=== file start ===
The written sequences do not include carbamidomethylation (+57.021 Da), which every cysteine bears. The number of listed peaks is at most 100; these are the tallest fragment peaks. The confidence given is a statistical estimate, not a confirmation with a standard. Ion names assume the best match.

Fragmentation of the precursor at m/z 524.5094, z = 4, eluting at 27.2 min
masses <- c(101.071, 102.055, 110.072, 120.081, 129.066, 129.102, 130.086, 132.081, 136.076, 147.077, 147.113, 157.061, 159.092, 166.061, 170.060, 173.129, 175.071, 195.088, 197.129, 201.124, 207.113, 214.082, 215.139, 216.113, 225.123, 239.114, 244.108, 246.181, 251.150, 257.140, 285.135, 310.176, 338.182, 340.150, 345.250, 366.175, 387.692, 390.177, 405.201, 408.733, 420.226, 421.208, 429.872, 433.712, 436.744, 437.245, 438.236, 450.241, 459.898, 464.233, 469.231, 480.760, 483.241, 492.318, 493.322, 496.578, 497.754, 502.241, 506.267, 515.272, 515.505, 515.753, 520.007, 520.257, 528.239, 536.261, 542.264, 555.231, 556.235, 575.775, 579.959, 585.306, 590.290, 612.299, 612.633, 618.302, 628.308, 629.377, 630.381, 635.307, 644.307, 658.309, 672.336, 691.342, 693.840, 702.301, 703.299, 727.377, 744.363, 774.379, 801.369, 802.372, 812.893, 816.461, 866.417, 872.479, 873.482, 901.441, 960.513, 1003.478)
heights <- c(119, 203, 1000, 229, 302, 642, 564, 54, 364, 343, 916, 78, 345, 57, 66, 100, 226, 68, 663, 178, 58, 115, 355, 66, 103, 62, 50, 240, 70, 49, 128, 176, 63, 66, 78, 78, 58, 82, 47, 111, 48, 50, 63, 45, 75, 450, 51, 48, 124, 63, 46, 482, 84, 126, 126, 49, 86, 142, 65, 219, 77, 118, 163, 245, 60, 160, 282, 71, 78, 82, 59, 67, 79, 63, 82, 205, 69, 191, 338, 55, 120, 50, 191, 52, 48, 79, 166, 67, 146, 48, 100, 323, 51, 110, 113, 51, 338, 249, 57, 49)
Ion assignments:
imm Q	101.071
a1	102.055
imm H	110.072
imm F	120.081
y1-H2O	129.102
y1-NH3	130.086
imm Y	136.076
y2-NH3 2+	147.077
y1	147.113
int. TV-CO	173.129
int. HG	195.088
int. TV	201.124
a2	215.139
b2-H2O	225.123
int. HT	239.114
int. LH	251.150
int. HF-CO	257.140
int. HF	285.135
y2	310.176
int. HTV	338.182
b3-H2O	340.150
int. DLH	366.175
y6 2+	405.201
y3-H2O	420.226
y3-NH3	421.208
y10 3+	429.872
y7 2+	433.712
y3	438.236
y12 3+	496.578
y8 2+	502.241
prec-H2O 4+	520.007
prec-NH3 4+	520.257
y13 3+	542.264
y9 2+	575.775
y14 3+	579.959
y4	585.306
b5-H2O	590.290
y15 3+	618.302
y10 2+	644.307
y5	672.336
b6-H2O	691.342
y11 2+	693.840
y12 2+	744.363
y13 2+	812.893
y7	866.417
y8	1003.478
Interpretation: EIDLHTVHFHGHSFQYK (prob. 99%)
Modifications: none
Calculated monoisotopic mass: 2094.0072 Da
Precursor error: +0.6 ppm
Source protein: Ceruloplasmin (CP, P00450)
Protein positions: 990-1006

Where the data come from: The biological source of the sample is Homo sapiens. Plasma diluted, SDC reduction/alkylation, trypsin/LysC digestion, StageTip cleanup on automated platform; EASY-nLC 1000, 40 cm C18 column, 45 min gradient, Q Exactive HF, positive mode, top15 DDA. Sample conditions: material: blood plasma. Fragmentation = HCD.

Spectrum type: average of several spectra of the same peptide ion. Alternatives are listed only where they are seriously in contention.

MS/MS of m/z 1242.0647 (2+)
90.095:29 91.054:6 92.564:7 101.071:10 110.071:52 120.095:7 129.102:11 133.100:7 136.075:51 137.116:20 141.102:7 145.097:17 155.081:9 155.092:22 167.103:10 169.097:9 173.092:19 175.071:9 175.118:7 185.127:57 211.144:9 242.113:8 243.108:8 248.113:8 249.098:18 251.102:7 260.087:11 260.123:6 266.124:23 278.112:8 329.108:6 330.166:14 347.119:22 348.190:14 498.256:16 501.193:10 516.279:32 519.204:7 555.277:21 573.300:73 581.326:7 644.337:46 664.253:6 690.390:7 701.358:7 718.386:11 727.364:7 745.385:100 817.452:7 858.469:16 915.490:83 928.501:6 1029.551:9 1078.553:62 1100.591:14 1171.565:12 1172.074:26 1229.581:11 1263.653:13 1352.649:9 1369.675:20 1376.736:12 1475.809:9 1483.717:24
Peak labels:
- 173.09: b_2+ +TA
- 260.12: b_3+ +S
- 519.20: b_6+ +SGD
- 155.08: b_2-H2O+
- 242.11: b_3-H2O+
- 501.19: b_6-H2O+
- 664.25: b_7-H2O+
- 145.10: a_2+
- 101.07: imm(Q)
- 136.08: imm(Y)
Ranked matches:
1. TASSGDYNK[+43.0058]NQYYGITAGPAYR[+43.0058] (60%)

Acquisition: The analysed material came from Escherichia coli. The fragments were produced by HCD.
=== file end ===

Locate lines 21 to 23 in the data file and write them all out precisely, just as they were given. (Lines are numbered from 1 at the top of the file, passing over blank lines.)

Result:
int. LH	251.150
int. HF-CO	257.140
int. HF	285.135